On learning to ski.

I had hoped that as soon as I put a pair of skis on it would feel like the most natural thing, like I was born to do it, like there was some gene in my body that was finally going to get its chance to shine.
Sadly, that has not happened.  But I have not given up.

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That’s me and my wonderful friend Alice who has been helping me to ski while she snowboards (she can do both. I am so envious).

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That’s me down there, snowploughing like a champ.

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I think part (most?) of the problem is my fear.  Until November 2012 I had never been on a snowy mountain before.  Then suddenly I was on a literal slippery slope, surrounded by all this terminology that quite frankly, frightened me.  Piste, green run/blue run/black run (and let’s not talk about the double black diamond.  The name itself assures me that I will undoubtedly die if I ever find myself on one of those), powder days, bindings…
All these knowledgeable people with their fancy equipment, big words and passion for snow sports intimidated me.  Although I know what those words mean now, and I have all the equipment I need, I am still scared.  I like to stick to the same runs that I know, and to take my time.  I have had three ski lessons, and countless days practising with Jay, Alice and other people.  While I really appreciate all these people helping me, I would love to have someone to ski with who is at the same level as me.  I hate feeling like I am holding everyone else back.
Perhaps if I had a week or two where I could go up every day and just take a few solid lessons, I would improve.  Who am I kidding?  My legs could not take that.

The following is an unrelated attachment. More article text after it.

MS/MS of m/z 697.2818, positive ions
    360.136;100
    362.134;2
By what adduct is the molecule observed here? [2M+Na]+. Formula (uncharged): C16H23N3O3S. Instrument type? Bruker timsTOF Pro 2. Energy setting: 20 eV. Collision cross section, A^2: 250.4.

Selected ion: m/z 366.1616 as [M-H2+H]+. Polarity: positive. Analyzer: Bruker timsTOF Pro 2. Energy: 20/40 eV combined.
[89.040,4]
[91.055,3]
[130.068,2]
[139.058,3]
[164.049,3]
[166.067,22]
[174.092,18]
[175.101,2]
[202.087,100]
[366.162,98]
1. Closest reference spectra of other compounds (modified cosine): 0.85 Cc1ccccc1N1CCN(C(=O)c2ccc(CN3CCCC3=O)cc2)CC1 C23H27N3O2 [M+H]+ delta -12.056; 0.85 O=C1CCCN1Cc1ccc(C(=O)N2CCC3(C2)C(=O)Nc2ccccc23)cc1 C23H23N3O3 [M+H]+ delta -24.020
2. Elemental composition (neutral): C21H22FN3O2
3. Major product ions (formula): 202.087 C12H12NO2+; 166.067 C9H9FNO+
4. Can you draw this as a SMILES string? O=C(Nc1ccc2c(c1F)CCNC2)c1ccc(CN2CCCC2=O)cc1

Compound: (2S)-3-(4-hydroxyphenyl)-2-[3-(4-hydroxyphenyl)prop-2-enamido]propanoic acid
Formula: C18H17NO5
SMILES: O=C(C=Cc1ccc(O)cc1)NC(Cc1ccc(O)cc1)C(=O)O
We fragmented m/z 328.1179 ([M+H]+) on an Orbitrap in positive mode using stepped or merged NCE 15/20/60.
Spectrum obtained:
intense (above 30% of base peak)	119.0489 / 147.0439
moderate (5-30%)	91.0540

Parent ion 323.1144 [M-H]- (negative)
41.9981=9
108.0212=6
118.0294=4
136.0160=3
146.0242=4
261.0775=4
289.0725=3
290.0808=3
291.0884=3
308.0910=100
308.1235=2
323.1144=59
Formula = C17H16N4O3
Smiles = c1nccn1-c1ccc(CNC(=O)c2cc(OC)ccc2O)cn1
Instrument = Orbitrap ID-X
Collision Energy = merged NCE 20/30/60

I work five days a week so doing a ‘crash course’ isn’t possible. ( I actually work in the kids program in Whistler, so I watch as children as young as three years old go from total novices to confident mini skiers within a week.  There is definitely a lot to be said for learning skiing or snowboarding as a child.)

For now, I will keep on going, and try to shake off my fear of losing control and racing head-first into a tree before falling off the edge of a cliff.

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What about you?  When did you learn to ski or board?  Do you think it’s more difficult to learn as an adult?
I’d love to hear what you think (and any tips are always welcome).
:)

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3 thoughts on “On learning to ski.

  1. hayley says:

    Hi Naomi!

    I was a Whistler seasonal worker a few years ago now, and I was in the same boat as you. I was pretty happy with how I was doing at the end of the season, but it did take me a while. I have kept it up since I came home and now its pretty much an “any chance I get” thing. Doing lessons and finding people who are at your level (and make it social-treat yourself after a good day) are important. But two things I remember making a big difference is 1) learning to properly shift your weight so that you can stay out of snow plough, which will also get rid of some of the strain on your legs (that drill you do in lessons were you have to lift your inside leg so that the weight stays on your outside leg-that helps) and 2) planning the spot where you will take your next turn, rather than looking all the way down the slope or focusing on where you are at that point (i.e. always look one turn ahead) is a good one for not only getting smooth turns but keeping the nerves at bay. Hope that this is useful, there is probably a fantastic skier somewhere reading this going “Erm…no” but this is what helped me. Most of all, enjoy your season!

    • Naomi says:

      Thank you Hayley :) I had a great day on Blackcomb today, I’m definitely getting better (just very slowly!). I really tried to plan when I would make my turn, which helped a lot.
      Did you just do one season in Whistler? xx

      • hayley says:

        Hi Naomi, glad to hear you had a great day-Blackcomb had a lot of my favourite runs :-) Yep, I did one season (2008/09), I wanted to travel as much as I could before I ran out of cash and had to head home!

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